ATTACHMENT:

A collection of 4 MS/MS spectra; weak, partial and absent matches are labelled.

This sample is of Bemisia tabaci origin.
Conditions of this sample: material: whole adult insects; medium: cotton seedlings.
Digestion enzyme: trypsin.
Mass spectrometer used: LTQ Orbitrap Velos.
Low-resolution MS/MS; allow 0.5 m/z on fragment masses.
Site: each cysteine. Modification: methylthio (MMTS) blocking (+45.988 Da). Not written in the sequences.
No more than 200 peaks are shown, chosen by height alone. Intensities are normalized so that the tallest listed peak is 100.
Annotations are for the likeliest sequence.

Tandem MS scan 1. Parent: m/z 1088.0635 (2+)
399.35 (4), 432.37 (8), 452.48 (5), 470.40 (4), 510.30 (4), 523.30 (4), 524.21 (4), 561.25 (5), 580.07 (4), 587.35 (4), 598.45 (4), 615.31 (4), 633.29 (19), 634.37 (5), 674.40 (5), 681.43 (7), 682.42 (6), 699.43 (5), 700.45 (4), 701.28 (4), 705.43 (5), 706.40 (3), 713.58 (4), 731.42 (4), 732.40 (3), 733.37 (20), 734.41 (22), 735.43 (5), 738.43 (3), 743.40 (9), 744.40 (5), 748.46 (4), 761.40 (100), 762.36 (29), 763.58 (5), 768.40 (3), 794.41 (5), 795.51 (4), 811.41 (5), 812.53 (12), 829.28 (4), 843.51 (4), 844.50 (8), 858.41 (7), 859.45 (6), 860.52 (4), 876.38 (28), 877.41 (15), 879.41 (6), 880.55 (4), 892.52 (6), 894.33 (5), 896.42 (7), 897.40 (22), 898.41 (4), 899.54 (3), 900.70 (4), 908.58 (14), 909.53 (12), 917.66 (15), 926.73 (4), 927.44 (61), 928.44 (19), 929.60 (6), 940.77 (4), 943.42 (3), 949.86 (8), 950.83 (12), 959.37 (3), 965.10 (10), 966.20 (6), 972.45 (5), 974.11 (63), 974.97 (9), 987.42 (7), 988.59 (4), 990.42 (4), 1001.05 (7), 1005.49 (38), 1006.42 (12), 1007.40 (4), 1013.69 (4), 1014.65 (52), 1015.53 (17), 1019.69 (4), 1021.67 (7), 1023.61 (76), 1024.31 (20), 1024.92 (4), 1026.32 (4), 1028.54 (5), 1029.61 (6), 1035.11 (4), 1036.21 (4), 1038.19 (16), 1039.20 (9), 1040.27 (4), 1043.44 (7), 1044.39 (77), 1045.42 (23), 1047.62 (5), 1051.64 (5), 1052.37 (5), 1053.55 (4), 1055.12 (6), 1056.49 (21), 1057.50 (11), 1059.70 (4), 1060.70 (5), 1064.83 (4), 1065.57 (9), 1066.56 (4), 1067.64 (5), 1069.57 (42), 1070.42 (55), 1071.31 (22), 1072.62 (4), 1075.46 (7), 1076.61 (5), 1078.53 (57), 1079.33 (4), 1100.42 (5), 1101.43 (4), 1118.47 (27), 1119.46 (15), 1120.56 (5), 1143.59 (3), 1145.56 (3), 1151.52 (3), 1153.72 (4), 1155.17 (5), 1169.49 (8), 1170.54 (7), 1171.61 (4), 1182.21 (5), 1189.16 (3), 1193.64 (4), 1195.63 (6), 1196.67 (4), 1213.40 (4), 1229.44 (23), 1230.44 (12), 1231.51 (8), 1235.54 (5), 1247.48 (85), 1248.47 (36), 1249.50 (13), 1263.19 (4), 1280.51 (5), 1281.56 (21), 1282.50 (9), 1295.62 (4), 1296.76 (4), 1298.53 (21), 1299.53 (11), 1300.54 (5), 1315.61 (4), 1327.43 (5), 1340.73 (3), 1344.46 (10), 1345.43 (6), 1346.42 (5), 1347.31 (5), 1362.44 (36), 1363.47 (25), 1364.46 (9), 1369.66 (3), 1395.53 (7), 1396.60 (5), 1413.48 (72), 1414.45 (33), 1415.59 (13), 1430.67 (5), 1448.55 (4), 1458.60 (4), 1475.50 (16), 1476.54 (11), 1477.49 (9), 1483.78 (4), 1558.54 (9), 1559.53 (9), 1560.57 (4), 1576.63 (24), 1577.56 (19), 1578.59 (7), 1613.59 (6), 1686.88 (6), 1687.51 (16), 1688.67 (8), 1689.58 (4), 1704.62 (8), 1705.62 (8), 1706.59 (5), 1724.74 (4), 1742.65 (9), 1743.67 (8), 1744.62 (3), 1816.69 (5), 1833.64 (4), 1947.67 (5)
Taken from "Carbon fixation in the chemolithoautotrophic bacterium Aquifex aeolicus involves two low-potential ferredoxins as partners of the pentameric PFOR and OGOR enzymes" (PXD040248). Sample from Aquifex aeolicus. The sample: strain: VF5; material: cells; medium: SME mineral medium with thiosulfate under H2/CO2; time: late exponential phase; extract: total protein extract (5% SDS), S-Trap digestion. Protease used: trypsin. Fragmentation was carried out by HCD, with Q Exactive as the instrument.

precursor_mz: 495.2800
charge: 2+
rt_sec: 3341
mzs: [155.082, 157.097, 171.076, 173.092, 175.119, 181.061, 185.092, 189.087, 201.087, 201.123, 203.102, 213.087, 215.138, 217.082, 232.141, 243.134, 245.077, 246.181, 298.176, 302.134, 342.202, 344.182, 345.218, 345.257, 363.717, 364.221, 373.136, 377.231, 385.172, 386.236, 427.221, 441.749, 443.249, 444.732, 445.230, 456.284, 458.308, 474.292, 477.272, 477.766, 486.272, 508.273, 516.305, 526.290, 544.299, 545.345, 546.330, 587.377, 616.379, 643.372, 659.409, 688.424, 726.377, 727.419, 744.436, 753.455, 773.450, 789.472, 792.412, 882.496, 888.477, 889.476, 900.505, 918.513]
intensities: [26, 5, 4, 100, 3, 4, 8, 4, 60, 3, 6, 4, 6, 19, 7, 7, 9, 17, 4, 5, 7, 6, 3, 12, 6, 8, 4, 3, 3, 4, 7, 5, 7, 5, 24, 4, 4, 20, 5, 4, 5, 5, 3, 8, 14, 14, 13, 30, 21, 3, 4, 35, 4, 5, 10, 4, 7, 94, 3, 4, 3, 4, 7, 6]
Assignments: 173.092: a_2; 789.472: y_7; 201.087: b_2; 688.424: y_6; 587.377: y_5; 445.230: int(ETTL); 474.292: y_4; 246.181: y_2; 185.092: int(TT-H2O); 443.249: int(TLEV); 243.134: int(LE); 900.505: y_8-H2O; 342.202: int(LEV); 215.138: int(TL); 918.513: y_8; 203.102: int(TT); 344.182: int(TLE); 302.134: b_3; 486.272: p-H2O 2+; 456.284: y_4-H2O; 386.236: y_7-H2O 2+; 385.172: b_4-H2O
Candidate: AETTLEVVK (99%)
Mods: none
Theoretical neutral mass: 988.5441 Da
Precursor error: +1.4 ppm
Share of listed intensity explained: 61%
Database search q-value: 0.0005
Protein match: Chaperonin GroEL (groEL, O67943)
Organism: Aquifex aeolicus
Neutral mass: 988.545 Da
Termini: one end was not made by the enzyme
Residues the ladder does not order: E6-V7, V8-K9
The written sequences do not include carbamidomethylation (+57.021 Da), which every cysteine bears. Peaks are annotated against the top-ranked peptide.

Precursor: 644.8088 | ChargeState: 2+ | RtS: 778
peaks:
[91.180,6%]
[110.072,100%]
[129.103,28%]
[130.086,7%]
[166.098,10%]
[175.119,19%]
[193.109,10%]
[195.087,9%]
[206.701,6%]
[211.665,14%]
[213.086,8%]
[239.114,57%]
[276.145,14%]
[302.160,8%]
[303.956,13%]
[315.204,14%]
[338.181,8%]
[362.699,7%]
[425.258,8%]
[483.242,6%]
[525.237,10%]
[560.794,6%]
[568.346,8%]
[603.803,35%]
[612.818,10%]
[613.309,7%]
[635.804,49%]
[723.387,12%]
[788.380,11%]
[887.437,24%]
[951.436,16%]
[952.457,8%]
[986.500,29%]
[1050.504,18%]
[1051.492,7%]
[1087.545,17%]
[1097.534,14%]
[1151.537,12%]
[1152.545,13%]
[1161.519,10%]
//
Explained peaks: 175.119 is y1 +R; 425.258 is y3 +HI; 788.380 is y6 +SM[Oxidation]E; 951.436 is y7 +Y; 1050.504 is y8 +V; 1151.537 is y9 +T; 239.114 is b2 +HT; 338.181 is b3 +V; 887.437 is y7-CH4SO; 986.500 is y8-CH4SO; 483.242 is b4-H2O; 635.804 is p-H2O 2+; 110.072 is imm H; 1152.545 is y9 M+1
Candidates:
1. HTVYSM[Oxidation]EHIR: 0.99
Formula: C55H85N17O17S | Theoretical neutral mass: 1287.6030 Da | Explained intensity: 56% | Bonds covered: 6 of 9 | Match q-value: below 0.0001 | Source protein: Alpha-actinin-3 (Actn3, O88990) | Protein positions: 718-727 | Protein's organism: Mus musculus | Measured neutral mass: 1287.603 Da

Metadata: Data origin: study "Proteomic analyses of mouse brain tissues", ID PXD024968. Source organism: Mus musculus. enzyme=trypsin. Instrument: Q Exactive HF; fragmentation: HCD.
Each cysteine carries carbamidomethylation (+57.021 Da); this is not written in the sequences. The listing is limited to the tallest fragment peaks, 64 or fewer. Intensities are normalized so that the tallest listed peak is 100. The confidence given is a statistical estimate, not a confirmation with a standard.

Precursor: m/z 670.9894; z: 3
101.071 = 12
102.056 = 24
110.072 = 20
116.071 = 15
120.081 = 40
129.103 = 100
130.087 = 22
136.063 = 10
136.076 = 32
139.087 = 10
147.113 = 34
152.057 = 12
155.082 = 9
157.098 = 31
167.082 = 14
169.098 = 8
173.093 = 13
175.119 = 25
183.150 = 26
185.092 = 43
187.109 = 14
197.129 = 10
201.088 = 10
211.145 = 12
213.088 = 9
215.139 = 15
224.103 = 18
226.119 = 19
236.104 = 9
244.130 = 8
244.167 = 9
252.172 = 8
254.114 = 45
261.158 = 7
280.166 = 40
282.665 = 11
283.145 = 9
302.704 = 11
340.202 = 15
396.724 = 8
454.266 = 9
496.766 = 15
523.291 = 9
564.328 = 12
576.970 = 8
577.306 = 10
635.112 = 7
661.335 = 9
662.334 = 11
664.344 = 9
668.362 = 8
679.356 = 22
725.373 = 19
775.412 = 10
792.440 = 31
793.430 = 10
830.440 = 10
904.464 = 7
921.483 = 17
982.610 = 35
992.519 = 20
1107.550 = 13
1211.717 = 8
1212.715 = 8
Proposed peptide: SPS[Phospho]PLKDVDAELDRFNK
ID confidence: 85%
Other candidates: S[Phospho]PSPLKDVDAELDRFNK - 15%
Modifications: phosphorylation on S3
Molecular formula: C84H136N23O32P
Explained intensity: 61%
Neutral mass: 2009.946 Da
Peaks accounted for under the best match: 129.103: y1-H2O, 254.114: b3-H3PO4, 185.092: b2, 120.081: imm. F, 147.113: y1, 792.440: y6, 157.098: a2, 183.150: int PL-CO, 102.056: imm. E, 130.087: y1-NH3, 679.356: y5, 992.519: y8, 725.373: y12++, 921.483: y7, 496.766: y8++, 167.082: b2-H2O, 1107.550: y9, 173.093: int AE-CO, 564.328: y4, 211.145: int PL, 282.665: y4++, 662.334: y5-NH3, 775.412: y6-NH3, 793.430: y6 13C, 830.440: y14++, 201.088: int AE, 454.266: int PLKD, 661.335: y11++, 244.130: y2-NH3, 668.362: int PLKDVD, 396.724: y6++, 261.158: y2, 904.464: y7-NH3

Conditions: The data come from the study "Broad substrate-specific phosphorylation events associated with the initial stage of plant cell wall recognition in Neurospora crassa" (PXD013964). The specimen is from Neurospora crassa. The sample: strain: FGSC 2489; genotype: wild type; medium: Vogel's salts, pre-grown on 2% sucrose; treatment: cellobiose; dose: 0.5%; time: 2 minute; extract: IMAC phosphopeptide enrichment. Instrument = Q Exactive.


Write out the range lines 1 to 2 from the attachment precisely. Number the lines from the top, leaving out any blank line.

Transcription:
A collection of 4 MS/MS spectra; weak, partial and absent matches are labelled.

This sample is of Bemisia tabaci origin.